Having a cat can add a priceless experience of love and companionship to your life. Unfortunately, pet care costs will still add up to thousands of dollars over the lifetime of your furry friend. Your number one tool to save money will be proper planning and preventative care.
Use these tips to save money now and in the future on food, litter, vet bills and more.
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General Tips For Cat Owners
- Cat Care Essentials: From The Human Society, this article gives you the bare bones basics you’ll need to pay for your cat to have a comfortable, healthy life.
- 9 Costs Cat Owners Budget for: Make sure to budget for your increased first year costs. Then check out the annual costs broken down by food, litter, and more.
- How Much Per Year?: This article gives you a realistic idea of how much you’ll have to pay each year toward caring for your cat.
Cat Food and Litter
- Save on Cat Food: Find coupons, look for rebates and sign up for rewards points to save money on cat food.
- Buying Expensive Cat Food Cheaper?: You might be better off getting the more expensive brands of cat food. Read this article to find out more.
Toys & Comfort
- DIY Kitty Condo: Learn how to make your own kitty condo tower and scratching post to save hundreds of dollars.
- How to Make Cat Toys: Some of these projects can be great fun for the kids. Save money by making your own cat toys from household objects.
- 6 Easy Cat Toys You Can Make: Here are some simple toys you can make to avoid the frustration of paying for toys your cat never uses.
- How to Save on Vet Bills: Focus on prevention to save on medical expenses, but once you’re at the vet, arm yourself with these tips to reduce the bill.
- 10 Easy Ways to Save at the Vet: These tips help you save money by asking for multi-pet discounts or offering your skills to the vet’s office.
Final Tips for Saving on Your Feline Friend
By paying a little more now, you can save hundreds, if not thousands, of dollars in the future. Make sure you get proper veterinary care at annual exams to catch health problems early enough for cheaper treatment options. Your cat will appreciate this, too, since he or she won’t be left to suffer silently until the problem is severe and expensive to treat.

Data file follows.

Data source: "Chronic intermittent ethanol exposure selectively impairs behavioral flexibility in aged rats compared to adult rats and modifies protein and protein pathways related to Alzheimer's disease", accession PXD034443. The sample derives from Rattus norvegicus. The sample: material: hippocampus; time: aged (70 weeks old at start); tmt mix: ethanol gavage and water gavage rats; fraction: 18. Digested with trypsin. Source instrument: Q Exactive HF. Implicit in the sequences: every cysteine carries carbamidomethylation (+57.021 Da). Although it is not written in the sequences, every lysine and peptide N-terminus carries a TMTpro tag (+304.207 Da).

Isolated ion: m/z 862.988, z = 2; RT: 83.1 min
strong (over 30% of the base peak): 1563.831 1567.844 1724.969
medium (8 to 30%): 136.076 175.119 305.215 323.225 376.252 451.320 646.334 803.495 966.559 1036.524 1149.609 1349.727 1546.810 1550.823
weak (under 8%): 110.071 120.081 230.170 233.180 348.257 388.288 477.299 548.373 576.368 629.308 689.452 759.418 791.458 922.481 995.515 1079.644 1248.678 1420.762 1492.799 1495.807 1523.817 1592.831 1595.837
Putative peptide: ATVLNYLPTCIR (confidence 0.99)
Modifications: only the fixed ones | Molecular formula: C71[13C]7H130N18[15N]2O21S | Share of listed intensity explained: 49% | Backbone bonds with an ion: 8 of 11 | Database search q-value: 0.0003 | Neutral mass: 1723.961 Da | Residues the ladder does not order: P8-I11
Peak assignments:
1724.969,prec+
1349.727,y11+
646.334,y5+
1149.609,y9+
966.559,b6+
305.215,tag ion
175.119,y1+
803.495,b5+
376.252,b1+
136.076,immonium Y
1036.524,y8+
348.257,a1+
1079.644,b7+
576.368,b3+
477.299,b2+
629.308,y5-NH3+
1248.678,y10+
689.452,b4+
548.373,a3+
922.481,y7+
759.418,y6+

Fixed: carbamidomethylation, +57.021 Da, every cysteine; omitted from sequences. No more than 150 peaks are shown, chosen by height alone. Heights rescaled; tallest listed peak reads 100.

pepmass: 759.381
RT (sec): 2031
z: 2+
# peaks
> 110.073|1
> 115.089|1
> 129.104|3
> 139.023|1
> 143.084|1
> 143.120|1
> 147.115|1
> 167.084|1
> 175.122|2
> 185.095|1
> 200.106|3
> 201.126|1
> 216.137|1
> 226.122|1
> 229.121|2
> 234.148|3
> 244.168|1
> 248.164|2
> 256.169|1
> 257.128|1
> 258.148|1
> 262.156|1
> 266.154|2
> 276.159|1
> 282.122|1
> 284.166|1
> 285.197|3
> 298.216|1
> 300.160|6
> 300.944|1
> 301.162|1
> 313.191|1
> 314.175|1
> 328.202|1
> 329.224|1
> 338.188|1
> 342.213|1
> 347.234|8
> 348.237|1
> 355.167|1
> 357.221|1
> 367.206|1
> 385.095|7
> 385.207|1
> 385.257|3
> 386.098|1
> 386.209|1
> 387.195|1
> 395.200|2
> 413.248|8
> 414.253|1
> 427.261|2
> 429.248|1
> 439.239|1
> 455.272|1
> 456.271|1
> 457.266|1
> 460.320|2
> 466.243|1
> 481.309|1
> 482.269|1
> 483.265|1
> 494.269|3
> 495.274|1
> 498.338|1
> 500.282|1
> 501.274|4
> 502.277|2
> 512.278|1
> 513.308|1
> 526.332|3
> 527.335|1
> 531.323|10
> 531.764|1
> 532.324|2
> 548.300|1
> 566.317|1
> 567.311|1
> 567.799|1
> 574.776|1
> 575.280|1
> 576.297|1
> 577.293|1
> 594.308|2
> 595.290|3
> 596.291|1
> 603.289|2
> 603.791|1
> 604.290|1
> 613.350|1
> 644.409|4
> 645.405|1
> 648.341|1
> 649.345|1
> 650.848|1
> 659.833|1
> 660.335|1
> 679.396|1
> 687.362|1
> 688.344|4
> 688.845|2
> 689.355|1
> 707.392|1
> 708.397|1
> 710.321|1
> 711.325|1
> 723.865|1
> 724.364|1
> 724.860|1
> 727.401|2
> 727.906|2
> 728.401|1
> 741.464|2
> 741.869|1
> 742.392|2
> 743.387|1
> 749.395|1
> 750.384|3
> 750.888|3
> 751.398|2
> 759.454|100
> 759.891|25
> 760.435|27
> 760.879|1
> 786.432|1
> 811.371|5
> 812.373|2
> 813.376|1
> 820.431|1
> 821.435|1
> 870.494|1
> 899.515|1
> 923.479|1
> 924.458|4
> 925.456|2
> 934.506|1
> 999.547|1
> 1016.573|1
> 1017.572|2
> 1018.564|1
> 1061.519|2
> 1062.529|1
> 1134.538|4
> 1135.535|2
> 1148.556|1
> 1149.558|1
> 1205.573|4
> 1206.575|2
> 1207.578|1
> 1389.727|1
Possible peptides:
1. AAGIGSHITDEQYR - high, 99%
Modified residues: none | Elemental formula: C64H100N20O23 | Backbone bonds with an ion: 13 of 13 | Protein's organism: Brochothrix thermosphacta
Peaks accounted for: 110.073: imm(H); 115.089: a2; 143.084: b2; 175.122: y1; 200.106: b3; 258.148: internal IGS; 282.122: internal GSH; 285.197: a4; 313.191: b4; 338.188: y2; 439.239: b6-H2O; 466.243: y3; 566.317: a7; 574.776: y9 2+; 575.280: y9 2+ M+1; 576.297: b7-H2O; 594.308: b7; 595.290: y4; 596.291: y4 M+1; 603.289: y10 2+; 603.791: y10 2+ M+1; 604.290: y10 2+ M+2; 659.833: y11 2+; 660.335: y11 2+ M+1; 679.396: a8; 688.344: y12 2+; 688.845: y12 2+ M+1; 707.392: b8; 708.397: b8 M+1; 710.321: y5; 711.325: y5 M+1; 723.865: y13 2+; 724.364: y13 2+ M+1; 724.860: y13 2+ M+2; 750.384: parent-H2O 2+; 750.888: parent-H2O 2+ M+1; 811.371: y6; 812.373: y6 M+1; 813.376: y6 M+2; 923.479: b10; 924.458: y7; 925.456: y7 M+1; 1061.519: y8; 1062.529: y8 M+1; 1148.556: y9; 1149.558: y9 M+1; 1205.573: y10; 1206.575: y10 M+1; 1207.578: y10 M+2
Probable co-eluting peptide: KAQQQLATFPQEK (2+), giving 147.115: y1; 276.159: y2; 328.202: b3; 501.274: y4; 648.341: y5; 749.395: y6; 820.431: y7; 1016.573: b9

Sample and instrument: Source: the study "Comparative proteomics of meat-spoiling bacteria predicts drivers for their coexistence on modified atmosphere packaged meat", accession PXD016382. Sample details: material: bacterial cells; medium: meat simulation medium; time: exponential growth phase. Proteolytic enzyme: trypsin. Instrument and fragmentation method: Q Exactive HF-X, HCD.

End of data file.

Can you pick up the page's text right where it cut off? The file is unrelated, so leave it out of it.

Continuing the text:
Save where you can. By growing and drying your own catnip, you can make very cheap cat toys. You’ll also want to avoid spending hundreds of dollars on carpeted cat condos and window seats that your cat may not even use. Instead, make something with items you have around the house or ask family and friends for spare wood, old ladders and other materials to create your own cat-friendly environment.
Check the price of food per serving. Sometimes the foods that look more expensive per pound are actually cheaper. The quality ingredients will fill up your cat’s belly with less food. Plus, cheap foods that contain nothing but fillers might be damaging to your cat’s health, which can cost more in the long run. Remember that wet food is an important part of a cat’s diet. It can help prevent urinary tract infections. In place of canned wet food, you can use cheaper cans of tuna or create your own wet food from remnants from your local butcher.
Consider low-cost spay and neuter clinics. You’ll sometimes see sign-ups for these clinics at your local vet’s office, pet supply store or animal shelter. These events run for a time at a discounted price to help the community control the unwanted pet population. There are also low-cost vaccination clinics several times a year in most communities.
Look into pet insurance, but be sure to look carefully at the fine print. Not all pet insurance policies are created equally, especially if your cat already has a history of health problems. Know that not everything may be covered, and your co-pays and deductibles will add to the cost of the insurance, too.
Keep an emergency fund. Try your best to keep a separate pet emergency fund. These expensive medical bills can hit when you least expect it, so having some money set aside will keep your mind at ease. If you’re having trouble paying the full amount, ask if you can arrange monthly payments or help the vet’s office with painting, cleaning, and other tasks.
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